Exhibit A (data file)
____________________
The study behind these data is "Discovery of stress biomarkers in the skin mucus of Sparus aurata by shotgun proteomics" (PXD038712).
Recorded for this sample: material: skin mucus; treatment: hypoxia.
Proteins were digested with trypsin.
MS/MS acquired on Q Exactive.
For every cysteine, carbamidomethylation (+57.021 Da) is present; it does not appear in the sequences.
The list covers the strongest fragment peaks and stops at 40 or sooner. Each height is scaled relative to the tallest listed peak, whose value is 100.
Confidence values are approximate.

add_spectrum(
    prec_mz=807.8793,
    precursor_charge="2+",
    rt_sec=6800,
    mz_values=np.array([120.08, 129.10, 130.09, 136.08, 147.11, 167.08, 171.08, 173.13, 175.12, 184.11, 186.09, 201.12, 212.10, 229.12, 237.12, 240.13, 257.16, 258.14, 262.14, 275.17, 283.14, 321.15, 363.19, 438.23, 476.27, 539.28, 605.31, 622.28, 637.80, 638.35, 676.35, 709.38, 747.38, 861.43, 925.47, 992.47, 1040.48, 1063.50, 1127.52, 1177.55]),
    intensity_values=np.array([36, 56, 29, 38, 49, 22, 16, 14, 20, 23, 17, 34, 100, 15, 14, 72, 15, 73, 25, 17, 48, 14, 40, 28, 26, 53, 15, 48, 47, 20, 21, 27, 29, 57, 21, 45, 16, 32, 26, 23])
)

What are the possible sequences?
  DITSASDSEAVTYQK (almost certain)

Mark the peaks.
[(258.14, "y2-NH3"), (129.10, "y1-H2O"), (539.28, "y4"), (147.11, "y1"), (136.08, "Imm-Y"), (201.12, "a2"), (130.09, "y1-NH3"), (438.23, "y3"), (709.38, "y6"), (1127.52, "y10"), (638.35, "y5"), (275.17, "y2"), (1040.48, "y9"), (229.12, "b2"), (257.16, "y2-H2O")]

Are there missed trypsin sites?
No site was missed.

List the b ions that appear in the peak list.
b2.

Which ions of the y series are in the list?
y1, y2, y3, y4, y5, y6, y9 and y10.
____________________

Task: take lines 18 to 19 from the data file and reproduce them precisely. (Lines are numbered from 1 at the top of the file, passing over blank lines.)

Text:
[(258.14, "y2-NH3"), (129.10, "y1-H2O"), (539.28, "y4"), (147.11, "y1"), (136.08, "Imm-Y"), (201.12, "a2"), (130.09, "y1-NH3"), (438.23, "y3"), (709.38, "y6"), (1127.52, "y10"), (638.35, "y5"), (275.17, "y2"), (1040.48, "y9"), (229.12, "b2"), (257.16, "y2-H2O")]

Are there missed trypsin sites?